About Time for Lyme is a UK charity raising awareness of Lyme disease and other tick-borne diseases.
Why it matters
Tick numbers are on the rise globally (in part due to the effects of climate change), which is in turn leading to increased incidence of tick-borne diseases, such as Lyme disease. In spite of this, awareness remains relatively poor. About Time for Lyme was founded in n2015 to contribute to increasing awareness and education of the issue among the public, the medical community and policy-makers.
If Lyme disease is diagnosed and treated early, a full recovery can be made. Unfortunately, however, various factors (relating to awareness, testing, and symptom variability) can result in late diagnosis or misdiagnosis. Consequently, patients may develop serious health complications or chronic, debilitating symptoms.
While further research in this area is needed, greater awareness can encourage prevention or earlier diagnosis of the disease. Our work includes: developing educational materials and events, communicating with the scientific and medical community, and campaigning for policy change.
About Time for Lyme is proud to be working closely with Vis-a-Vis Symposiums, a charity focussing on improving understanding of tick-borne diseases among medical and veterinary professionals. They do this primarily through holding symposiums, which bring together global expertise in vector-borne diseases. Together, we are working towards better understanding of tick-borne diseases at all levels, in order to reduce the alarming rate of life-changing complications from tick-borne diseases.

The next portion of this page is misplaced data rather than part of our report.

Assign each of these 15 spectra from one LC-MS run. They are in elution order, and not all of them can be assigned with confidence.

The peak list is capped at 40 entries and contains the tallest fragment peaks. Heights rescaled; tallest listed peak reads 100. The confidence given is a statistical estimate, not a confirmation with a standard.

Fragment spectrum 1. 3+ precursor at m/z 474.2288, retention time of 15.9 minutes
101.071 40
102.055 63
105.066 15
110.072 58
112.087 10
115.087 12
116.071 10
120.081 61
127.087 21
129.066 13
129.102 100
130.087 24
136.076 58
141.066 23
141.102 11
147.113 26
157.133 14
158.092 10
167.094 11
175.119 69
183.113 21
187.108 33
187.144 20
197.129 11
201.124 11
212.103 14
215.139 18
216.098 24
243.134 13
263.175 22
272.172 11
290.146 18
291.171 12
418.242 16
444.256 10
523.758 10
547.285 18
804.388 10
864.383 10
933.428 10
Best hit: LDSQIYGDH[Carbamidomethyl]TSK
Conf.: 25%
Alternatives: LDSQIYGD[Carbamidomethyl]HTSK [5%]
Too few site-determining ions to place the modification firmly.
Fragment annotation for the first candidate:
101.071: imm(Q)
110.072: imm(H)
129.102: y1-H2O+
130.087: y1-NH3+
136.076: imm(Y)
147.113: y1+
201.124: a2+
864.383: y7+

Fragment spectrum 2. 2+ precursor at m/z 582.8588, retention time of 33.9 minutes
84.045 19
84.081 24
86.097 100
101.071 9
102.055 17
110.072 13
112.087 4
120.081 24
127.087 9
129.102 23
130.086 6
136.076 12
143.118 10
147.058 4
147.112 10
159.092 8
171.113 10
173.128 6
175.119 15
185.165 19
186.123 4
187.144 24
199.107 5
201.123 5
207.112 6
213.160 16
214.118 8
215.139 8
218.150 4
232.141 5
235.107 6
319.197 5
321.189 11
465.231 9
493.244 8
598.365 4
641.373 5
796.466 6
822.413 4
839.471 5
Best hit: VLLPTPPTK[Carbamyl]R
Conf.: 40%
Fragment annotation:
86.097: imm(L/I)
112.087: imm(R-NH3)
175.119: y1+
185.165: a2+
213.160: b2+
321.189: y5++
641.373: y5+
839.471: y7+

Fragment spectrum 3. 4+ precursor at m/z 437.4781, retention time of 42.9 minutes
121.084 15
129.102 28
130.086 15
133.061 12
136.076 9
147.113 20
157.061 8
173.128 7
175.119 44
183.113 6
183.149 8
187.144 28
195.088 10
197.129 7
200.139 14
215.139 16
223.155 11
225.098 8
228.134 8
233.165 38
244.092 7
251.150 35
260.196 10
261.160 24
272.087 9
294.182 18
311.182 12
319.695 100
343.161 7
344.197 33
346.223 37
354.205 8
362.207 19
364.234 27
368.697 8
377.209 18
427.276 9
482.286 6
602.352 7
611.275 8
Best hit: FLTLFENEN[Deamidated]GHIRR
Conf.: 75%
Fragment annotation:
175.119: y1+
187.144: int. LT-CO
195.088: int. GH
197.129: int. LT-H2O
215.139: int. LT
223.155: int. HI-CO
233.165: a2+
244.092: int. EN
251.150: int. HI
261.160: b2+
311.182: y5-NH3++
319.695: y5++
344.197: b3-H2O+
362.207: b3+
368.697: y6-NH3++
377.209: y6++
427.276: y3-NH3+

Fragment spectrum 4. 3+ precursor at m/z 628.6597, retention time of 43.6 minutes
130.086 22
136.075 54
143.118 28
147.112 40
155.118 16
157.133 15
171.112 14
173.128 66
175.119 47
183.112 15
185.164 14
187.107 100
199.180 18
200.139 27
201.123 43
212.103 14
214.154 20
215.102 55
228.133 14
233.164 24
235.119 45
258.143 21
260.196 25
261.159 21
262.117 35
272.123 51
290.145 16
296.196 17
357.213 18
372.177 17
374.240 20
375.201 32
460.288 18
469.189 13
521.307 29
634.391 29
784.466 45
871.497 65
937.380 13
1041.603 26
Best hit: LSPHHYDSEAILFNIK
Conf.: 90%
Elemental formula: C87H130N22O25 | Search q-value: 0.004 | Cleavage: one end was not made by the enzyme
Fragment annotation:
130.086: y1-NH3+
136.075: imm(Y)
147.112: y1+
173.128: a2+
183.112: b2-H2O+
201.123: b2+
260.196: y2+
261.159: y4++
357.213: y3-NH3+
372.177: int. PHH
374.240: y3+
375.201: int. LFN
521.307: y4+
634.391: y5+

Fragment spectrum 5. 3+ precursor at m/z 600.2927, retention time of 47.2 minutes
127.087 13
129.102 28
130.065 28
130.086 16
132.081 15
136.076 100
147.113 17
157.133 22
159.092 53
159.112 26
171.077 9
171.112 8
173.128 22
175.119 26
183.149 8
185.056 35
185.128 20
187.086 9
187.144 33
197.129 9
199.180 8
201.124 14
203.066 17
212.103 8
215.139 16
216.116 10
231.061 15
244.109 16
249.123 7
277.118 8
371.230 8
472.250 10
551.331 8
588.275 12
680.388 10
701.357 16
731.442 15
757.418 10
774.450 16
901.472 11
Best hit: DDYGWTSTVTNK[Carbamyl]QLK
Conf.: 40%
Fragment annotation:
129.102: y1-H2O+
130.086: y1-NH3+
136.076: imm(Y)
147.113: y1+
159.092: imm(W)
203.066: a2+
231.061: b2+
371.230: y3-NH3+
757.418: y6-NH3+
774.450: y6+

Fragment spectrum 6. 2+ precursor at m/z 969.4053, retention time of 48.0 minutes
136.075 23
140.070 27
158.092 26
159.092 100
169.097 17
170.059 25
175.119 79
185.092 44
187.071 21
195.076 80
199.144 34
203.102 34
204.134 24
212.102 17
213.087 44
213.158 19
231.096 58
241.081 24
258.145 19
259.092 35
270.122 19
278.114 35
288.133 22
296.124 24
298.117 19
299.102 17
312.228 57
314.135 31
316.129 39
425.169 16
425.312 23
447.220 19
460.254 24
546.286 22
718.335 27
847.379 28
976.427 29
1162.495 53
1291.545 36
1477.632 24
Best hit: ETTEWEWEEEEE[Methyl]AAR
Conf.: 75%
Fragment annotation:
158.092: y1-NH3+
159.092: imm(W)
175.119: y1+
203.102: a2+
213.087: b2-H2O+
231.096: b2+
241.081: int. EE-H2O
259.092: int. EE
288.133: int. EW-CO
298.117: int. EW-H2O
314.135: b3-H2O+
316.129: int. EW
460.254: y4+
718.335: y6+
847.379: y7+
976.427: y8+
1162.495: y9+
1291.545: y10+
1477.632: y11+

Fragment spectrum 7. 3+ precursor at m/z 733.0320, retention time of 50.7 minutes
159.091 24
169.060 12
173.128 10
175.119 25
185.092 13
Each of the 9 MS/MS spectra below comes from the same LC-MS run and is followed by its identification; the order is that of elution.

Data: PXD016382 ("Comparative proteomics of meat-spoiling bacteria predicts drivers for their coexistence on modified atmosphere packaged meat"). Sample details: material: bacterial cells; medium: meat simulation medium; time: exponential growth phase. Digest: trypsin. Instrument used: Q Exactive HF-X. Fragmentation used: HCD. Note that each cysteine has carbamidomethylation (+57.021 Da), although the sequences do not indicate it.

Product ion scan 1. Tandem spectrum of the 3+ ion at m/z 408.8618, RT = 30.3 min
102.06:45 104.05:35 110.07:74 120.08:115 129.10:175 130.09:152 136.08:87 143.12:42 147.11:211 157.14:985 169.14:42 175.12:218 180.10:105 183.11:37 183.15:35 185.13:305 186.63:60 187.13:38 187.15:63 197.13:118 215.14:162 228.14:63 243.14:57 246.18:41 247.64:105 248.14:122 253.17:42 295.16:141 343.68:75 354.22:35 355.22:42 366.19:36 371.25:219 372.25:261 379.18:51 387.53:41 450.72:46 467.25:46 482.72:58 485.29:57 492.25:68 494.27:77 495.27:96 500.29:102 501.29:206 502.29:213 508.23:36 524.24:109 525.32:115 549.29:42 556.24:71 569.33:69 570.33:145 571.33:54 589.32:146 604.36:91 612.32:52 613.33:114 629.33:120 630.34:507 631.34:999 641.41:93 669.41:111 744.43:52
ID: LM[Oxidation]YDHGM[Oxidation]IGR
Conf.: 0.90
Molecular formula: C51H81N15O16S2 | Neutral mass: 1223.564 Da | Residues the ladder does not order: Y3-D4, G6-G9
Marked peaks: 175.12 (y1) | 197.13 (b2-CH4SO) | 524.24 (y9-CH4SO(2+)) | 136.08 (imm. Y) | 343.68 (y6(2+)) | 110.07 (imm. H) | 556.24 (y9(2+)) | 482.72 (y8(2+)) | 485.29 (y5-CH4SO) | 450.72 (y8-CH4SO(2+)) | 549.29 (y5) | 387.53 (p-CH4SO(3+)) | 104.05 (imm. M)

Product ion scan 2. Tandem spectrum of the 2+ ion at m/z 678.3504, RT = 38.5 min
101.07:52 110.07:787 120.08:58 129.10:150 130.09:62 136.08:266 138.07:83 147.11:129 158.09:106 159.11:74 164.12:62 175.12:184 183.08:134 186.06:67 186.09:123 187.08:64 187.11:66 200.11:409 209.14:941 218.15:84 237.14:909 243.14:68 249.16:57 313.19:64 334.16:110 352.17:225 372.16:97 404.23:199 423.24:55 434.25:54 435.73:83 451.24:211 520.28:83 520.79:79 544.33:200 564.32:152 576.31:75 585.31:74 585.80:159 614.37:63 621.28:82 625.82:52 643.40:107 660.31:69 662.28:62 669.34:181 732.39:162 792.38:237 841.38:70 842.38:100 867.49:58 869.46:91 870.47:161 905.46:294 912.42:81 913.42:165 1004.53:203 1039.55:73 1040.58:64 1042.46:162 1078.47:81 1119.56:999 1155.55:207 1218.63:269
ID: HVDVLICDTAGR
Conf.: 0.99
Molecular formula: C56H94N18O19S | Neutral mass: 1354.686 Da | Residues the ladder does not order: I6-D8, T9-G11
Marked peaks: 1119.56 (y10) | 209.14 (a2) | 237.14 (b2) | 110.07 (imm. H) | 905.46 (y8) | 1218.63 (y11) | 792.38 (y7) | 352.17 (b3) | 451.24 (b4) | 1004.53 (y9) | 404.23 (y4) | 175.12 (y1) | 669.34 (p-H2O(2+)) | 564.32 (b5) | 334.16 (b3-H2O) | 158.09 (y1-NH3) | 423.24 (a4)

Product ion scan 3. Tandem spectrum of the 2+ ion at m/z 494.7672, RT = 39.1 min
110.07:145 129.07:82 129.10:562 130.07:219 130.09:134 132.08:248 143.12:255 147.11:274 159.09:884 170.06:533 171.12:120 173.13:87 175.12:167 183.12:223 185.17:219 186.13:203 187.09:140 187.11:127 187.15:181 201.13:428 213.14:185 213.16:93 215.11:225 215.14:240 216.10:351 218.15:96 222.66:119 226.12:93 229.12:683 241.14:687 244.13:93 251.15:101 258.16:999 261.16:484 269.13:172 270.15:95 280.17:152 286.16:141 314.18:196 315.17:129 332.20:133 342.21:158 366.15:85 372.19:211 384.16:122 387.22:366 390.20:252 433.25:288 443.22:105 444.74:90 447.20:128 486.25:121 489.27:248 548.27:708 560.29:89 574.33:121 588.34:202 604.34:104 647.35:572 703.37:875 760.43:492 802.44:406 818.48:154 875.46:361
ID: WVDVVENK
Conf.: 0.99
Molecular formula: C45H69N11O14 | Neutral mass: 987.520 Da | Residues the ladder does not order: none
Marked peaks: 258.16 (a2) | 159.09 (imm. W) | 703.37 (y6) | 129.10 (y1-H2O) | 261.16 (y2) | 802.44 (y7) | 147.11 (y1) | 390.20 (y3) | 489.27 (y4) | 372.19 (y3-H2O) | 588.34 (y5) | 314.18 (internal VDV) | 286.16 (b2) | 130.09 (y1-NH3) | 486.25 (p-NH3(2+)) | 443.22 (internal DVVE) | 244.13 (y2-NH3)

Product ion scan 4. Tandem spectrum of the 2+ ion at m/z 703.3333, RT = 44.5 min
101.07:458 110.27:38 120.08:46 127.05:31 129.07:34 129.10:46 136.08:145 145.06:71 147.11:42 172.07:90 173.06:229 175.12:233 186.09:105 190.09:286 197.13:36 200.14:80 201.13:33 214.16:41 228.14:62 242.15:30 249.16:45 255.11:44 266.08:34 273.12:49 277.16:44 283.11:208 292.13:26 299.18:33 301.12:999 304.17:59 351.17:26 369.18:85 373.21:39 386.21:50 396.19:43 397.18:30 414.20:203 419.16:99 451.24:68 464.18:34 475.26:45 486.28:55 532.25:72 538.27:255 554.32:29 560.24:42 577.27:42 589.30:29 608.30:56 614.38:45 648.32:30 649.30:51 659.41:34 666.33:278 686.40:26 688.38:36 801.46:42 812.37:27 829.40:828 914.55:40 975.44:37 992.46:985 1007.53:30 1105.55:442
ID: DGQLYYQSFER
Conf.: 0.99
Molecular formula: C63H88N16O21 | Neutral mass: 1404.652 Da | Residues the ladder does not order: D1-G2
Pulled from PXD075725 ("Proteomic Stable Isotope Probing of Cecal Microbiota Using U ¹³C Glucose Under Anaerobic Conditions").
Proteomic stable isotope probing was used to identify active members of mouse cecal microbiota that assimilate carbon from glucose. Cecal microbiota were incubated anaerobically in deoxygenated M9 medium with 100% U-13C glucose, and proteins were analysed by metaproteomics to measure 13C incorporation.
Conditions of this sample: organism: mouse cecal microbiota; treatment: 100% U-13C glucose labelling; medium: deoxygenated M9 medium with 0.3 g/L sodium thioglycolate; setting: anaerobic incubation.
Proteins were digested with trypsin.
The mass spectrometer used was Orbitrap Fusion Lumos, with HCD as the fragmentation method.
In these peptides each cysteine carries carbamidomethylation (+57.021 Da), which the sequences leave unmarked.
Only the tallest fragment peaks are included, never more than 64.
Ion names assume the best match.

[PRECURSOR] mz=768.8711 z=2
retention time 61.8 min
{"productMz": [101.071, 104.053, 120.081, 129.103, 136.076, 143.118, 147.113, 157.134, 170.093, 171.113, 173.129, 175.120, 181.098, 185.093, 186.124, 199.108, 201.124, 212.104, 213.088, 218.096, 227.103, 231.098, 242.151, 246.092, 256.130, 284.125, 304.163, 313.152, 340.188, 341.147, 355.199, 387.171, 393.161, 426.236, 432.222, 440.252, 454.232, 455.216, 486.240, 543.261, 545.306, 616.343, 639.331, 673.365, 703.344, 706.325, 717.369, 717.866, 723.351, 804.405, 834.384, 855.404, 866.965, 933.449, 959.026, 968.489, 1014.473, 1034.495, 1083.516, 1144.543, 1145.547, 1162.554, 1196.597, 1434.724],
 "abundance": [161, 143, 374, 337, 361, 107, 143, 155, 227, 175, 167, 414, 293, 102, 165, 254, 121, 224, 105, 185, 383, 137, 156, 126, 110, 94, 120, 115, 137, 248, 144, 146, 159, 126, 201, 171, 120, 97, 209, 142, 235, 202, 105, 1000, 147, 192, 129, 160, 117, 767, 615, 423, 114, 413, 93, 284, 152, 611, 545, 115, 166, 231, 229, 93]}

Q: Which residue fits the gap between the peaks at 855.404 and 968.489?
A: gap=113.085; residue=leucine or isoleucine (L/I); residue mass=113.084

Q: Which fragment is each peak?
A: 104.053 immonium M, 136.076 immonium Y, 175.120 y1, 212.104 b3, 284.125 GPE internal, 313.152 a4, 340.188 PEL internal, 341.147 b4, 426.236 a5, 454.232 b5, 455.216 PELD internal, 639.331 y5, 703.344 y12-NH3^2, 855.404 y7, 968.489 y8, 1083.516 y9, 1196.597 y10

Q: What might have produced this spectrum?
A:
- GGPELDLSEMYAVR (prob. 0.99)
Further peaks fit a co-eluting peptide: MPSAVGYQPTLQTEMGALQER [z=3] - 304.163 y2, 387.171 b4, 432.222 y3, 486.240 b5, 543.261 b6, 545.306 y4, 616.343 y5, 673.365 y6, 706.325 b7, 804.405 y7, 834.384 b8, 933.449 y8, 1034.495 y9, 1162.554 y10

Founded in 2015, About Time for Lyme is a volunteer-led UK charity. Inspired by personal experiences of complications relating to Lyme disease, the About Time for Lyme team are determined to use what they have learned to help prevent other people from enduring years (or lifetimes) of unnecessary suffering.
All funds raised go towards the development of educational resources and tools to help further awareness and aid in the prevention of Lyme disease.
Contact us at email@example.com
Ticks act as vectors for a range of infectious diseases, including Borrelia - the bacteria which causes Lyme disease. Not all ticks carry Lyme disease, but it only takes one bite from an infected tick to contract the disease.
The blood tests used in the UK to detect Lyme disease can miss up to 50% of cases.
Ticks feed on the blood of animals or humans. Ticks wait at the top of grass, on tree trunks, etc and latch onto a passing animal or human. Deer, cats, dogs, foxes, rodents, birds etc can all act as 'hosts', transporting ticks around.
A nymph tick is the size of a poppy seed or pinhead. It is also the most likely to transmit disease.
Ticks are found across the UK, in urban parks as well as in rural areas.
Tick numbers are on the rise in the UK (global warming means ticks are no longer being killed off by colder winters, allowing a longer period for breeding).
Recent research showed 1/3 of dogs were found to be carrying ticks - twice the amount as in the previous year.
The presence of a bull's-eye rash indicates that a person has definitely contracted the disease, and treatment should be started immediately. However, 50% to 2/3 of people who contract Lyme disease will not develop a bull's-eye rash.
Other tick-borne infections can be transmitted at the time of the bite, however these are rarely tested for in the UK. A compromised immune system can also lead to opportunistic infections. The existence of co-infections can complicate recovery.
Ticks inject a natural anaesthetic when they bite you, meaning you do not feel the bite. This, along with their small size, means that many people will not recall having been bitten.
Lyme disease can often mimic the symptoms of other illnesses, leading to misdiagnosis. It has been called 'The Great Imitator'.